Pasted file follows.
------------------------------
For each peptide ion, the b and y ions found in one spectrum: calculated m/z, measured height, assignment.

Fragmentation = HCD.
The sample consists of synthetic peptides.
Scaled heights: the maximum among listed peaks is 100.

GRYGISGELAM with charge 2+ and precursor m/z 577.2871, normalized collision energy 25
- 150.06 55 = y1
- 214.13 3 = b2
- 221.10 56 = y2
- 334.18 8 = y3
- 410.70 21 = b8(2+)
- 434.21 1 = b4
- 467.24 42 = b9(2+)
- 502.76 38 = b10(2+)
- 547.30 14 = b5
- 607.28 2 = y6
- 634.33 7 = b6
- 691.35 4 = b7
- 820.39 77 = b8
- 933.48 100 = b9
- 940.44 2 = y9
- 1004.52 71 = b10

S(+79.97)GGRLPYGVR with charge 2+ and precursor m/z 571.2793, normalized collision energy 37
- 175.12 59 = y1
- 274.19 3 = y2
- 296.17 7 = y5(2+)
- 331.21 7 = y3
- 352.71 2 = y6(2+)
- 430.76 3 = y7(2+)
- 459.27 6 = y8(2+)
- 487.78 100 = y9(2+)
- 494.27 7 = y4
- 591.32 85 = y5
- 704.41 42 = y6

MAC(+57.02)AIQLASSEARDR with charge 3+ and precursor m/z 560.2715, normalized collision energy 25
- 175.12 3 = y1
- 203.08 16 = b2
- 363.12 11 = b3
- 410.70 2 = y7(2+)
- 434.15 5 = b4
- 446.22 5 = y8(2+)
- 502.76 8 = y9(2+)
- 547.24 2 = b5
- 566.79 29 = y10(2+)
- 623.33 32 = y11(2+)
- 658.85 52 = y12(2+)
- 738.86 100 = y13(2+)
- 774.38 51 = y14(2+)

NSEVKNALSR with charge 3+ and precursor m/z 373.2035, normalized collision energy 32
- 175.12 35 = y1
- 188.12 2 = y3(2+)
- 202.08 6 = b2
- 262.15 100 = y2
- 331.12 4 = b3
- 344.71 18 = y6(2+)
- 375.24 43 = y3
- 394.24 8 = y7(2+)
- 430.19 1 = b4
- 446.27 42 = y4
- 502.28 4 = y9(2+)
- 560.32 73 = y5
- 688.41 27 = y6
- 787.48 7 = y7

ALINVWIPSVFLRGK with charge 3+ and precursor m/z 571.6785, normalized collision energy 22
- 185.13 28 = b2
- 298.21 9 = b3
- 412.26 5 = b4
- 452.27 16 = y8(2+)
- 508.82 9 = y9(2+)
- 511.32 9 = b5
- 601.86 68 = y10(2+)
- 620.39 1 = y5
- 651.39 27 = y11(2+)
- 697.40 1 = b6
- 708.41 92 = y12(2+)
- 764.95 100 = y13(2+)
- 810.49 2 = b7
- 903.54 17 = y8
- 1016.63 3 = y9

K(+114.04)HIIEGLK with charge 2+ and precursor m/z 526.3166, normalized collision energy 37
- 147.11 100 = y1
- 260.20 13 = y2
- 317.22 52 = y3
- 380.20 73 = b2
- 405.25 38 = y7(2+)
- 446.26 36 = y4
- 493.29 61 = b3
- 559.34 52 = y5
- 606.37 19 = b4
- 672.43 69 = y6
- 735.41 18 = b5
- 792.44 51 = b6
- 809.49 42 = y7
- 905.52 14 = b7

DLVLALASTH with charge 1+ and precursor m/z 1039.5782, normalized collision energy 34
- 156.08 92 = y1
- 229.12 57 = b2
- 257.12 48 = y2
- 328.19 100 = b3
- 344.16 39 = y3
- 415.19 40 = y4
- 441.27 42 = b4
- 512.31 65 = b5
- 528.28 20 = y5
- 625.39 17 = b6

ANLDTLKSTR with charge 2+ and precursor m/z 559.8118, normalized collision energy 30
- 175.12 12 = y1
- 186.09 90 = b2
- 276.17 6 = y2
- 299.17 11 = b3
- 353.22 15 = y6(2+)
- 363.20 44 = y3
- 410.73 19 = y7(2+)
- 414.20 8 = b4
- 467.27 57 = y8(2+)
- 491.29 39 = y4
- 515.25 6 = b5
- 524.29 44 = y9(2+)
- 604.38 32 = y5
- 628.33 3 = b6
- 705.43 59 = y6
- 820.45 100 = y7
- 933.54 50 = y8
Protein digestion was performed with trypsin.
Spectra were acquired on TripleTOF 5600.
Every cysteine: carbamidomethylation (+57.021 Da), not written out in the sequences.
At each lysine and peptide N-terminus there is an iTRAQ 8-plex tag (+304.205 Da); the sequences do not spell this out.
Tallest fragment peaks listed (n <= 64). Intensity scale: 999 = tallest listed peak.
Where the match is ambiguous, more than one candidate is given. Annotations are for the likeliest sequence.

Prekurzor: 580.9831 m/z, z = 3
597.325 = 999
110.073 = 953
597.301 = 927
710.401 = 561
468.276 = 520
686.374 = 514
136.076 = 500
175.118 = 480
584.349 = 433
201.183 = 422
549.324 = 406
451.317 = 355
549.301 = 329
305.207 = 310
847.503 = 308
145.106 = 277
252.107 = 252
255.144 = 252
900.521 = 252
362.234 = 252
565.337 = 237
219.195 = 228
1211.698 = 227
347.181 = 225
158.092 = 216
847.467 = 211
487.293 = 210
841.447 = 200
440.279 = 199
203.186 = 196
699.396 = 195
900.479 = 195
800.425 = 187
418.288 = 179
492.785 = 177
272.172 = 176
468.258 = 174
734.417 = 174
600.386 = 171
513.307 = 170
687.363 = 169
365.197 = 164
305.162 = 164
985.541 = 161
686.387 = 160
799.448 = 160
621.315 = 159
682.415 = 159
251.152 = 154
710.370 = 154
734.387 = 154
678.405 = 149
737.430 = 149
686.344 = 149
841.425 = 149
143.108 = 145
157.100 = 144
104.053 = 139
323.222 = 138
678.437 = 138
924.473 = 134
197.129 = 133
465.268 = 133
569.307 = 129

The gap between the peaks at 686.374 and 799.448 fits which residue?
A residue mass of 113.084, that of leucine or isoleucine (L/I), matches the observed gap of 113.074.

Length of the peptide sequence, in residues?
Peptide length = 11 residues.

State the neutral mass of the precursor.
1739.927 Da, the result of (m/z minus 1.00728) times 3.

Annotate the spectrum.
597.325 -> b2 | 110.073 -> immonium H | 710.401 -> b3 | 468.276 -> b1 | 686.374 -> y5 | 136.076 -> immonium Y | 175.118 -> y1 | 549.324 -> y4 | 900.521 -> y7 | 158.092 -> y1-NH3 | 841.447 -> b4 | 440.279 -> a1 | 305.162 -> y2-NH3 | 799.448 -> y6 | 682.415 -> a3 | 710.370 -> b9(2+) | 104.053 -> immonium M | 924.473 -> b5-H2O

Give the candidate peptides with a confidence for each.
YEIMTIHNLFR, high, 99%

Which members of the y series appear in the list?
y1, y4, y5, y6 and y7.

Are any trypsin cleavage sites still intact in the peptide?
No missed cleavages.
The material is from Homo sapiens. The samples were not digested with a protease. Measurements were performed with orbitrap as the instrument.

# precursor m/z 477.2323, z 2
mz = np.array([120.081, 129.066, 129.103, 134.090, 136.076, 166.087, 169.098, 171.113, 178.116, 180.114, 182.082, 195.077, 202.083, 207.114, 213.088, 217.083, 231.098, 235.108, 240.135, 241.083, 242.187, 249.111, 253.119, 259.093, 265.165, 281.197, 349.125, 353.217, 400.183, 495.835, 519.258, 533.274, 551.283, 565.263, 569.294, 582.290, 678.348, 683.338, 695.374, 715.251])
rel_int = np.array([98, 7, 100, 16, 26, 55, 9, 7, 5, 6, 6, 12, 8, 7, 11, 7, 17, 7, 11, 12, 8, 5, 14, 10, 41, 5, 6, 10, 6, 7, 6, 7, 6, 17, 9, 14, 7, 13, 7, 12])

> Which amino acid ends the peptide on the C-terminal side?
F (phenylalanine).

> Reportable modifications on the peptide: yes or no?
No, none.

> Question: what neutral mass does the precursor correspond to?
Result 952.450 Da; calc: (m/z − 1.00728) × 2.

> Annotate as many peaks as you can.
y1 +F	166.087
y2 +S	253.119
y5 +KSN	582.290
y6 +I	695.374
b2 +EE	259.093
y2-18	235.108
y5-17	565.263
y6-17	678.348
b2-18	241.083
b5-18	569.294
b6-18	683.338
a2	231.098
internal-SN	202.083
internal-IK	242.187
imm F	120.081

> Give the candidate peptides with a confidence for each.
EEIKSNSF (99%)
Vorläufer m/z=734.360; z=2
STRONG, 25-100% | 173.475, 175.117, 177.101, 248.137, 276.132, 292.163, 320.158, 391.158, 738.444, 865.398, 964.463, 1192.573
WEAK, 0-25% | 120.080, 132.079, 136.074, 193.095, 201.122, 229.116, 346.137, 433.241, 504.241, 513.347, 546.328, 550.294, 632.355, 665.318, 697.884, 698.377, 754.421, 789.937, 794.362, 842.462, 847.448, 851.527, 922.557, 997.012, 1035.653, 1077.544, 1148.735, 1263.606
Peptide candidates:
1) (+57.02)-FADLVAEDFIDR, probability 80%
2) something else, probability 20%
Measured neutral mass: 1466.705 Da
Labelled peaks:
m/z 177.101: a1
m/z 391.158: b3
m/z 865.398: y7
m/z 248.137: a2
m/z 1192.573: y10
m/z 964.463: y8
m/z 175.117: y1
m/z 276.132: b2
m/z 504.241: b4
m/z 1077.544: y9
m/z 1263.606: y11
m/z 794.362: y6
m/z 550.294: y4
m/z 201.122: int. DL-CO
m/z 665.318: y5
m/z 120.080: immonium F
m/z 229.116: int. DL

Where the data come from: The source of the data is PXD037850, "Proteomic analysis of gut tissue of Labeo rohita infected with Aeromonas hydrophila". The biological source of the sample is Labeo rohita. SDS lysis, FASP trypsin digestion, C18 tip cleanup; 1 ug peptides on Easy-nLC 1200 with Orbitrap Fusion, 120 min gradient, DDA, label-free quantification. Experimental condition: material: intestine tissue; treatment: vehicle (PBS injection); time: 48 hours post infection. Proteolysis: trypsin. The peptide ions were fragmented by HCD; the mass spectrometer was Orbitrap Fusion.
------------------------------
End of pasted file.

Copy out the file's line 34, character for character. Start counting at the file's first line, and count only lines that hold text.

MAC(+57.02)AIQLASSEARDR with charge 3+ and precursor m/z 560.2715, normalized collision energy 25